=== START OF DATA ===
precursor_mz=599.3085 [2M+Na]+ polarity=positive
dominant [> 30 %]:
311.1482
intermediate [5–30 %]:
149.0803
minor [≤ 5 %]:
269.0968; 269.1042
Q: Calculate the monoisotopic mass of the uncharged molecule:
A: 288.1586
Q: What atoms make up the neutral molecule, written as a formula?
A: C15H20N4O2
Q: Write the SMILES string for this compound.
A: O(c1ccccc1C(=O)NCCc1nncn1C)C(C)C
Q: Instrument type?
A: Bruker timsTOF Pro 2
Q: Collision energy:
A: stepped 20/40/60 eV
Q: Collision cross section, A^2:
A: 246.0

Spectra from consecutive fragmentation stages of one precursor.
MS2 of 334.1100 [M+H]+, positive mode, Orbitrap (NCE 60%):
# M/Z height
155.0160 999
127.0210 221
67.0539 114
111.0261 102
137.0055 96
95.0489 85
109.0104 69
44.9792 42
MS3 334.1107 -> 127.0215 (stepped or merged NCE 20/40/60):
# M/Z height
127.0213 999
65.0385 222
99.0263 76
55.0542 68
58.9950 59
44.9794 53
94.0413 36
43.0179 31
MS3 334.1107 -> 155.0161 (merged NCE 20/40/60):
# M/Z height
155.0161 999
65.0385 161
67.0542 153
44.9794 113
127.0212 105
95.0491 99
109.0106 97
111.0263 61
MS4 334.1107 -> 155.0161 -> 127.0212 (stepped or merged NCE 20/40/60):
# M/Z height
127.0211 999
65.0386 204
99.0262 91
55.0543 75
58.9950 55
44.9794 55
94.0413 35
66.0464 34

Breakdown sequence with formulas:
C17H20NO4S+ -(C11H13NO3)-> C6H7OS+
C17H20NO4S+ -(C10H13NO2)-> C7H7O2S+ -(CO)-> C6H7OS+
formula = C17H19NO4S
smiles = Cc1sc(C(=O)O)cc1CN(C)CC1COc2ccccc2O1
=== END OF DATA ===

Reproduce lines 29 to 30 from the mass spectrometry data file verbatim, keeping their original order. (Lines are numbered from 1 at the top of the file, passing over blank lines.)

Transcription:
109.0104 69
44.9792 42